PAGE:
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Mosquitoes, their eggs, and larvae, can be found in and around stagnant water. The best way to prevent mosquitoes from breeding and populating around your home would be to, of course, remove any stagnant water. Southern California sees less mosquitoes during dry weather seasons compared to wet humid areas in the US, but they are still present and can spread such diseases as encephalitis virus or the west nile virus.
Mosquitoes life cycle goes through 4 stages and spotting them in any one of these stages can help in controlling them. The stages are egg, larva, pupa, and adult. The first three stages all remain in the same stagnant water from when the eggs were laid.
The typical adult mosquito should not be confused with the mosquito hawk or the Crane Fly. Crane flies do not prey on mosquitoes, nor do they bite humans. Some larval crane flies are predatory and may eat mosquito larvae. Adult crane flies feed on nectar or they do not feed at all; once they become adults, most crane fly species exist as adults only to mate and die.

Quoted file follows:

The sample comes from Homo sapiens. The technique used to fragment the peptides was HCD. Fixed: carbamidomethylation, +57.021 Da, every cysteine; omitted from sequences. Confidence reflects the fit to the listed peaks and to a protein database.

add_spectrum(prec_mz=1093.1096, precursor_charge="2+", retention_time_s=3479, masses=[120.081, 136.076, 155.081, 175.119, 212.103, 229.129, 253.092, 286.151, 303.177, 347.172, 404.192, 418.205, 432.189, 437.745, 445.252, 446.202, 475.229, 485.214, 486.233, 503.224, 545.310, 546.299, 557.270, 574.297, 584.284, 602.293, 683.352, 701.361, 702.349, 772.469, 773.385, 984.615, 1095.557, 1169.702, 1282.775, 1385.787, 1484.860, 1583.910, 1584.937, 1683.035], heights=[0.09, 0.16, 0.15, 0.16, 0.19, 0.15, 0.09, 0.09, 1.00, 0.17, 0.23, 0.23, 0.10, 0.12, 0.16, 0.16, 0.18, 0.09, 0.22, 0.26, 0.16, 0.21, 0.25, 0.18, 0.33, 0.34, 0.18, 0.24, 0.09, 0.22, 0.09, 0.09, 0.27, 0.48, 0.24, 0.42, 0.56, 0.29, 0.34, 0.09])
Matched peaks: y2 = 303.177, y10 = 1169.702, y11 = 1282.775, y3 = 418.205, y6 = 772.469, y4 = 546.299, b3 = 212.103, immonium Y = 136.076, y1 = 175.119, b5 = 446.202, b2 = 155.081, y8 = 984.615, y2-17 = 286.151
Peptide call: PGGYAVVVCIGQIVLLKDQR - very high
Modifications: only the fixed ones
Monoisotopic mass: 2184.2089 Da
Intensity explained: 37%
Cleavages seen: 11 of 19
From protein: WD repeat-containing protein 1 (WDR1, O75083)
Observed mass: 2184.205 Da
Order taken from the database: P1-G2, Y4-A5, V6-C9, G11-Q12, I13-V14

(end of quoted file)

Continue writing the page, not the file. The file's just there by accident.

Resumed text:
The West Nile virus is a type of virus known as a flavivirus. Researchers believe West Nile virus is spread when a mosquito bites an infected bird and then bites a person.
Mosquitoes carry the highest amounts of virus in the early fall, which is why the rate of the disease increases in late August to early September. The risk of disease decreases as the weather becomes colder and mosquitoes die off.
Although many people are bitten by mosquitoes that carry West Nile virus, most do not know they've been exposed. Few people develop severe disease or even notice any symptoms at all.
Mild, flu-like illness is often called West Nile fever. More severe forms of disease, which can be life threatening, may be called West Nile encephalitis or West Nile meningitis, depending on what part of the body is affected.
Risk factors for developing a more severe form of West Nile virus include:
- Conditions that weaken the immune system, such as HIV, organ transplants, and recent chemotherapy
- Older age
West Nile virus may also be spread through blood transfusions and organ transplants. It is possible for an infected mother to spread the virus to her child through breast milk.
Of the 720 cases, 373 (52%) were reported as West Nile meningitis or encephalitis (neuroinvasive disease), 322 (45%) were reported as West Nile fever (milder disease), and 25 (3%) were clinically unspecified at this time. Please refer to state health department web sites for further details regarding state case totals.
Mosquitoes & the ENCEPHALITIS ALERT